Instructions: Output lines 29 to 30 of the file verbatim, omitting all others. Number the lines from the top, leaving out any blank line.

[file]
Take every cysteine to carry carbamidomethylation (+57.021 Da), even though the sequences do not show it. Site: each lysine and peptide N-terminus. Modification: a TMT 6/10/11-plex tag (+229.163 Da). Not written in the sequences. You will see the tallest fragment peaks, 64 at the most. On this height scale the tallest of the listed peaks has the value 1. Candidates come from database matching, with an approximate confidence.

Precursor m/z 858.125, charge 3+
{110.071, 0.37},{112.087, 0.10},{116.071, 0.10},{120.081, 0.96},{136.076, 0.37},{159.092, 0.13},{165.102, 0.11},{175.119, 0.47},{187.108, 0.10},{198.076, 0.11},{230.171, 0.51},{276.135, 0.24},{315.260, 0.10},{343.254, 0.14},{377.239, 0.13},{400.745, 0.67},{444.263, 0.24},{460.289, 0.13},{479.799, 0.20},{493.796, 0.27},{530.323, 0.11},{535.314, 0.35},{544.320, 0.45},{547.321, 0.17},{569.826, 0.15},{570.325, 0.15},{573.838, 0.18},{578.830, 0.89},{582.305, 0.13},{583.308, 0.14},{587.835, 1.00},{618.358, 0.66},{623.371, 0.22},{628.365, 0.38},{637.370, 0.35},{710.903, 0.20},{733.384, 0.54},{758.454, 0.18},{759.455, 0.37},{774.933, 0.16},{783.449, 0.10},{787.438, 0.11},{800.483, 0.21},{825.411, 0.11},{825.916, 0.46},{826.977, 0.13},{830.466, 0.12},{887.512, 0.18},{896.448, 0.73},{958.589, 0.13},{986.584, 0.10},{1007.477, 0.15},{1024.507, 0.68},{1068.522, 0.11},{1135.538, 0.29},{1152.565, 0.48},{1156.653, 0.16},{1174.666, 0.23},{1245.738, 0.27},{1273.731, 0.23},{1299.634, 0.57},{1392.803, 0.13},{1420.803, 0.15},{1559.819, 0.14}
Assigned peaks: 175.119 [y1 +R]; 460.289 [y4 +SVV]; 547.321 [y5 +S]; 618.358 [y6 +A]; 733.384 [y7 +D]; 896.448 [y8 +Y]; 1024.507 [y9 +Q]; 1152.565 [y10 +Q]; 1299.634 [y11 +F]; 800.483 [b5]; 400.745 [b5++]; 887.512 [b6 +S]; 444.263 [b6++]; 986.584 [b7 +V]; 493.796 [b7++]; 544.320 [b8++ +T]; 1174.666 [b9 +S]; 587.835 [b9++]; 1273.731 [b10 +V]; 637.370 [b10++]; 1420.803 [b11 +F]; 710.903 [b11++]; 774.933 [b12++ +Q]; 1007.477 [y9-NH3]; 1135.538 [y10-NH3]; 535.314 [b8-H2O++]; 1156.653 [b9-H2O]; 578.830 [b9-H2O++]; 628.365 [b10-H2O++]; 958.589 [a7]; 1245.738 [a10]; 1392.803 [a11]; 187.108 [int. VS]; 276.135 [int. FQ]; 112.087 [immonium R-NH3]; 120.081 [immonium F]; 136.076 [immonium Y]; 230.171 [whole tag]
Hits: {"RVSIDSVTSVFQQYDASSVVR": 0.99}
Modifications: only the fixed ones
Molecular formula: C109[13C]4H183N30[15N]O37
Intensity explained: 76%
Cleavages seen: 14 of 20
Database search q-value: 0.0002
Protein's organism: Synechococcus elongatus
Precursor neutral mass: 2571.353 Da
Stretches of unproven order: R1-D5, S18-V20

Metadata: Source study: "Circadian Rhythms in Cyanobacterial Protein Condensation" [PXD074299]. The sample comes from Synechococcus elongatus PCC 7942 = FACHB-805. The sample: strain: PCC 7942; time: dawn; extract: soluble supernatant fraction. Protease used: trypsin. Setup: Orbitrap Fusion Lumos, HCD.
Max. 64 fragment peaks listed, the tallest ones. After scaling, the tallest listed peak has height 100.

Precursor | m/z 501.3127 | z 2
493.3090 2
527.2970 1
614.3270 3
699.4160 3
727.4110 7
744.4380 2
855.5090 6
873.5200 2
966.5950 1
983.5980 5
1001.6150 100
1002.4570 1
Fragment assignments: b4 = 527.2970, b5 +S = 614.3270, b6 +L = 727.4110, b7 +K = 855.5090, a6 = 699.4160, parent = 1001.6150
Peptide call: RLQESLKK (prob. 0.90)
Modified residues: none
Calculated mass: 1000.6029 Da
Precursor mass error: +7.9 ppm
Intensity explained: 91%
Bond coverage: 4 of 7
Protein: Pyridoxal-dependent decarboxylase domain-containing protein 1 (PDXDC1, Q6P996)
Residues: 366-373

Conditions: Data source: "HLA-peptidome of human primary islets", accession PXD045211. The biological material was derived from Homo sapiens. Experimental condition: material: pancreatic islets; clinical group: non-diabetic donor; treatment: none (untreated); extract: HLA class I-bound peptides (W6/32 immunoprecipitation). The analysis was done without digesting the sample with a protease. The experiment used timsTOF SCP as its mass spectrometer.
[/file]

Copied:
Fragment assignments: b4 = 527.2970, b5 +S = 614.3270, b6 +L = 727.4110, b7 +K = 855.5090, a6 = 699.4160, parent = 1001.6150
Peptide call: RLQESLKK (prob. 0.90)